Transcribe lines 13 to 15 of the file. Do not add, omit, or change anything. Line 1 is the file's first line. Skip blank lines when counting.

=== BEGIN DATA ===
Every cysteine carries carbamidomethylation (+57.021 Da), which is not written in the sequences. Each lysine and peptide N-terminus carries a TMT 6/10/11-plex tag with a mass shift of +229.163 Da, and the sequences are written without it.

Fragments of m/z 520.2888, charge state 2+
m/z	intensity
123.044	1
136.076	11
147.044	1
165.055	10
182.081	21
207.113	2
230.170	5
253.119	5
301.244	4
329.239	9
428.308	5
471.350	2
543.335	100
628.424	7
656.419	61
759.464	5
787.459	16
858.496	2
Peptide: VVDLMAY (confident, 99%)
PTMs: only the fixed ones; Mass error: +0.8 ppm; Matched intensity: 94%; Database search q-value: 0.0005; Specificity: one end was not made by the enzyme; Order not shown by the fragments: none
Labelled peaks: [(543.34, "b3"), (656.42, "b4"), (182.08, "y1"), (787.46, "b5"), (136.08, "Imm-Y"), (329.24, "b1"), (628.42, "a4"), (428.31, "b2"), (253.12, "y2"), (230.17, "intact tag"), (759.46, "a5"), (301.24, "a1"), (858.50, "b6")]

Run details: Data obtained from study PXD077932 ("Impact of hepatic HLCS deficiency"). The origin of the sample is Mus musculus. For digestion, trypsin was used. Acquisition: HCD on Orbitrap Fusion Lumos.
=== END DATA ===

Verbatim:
329.239	9
428.308	5
471.350	2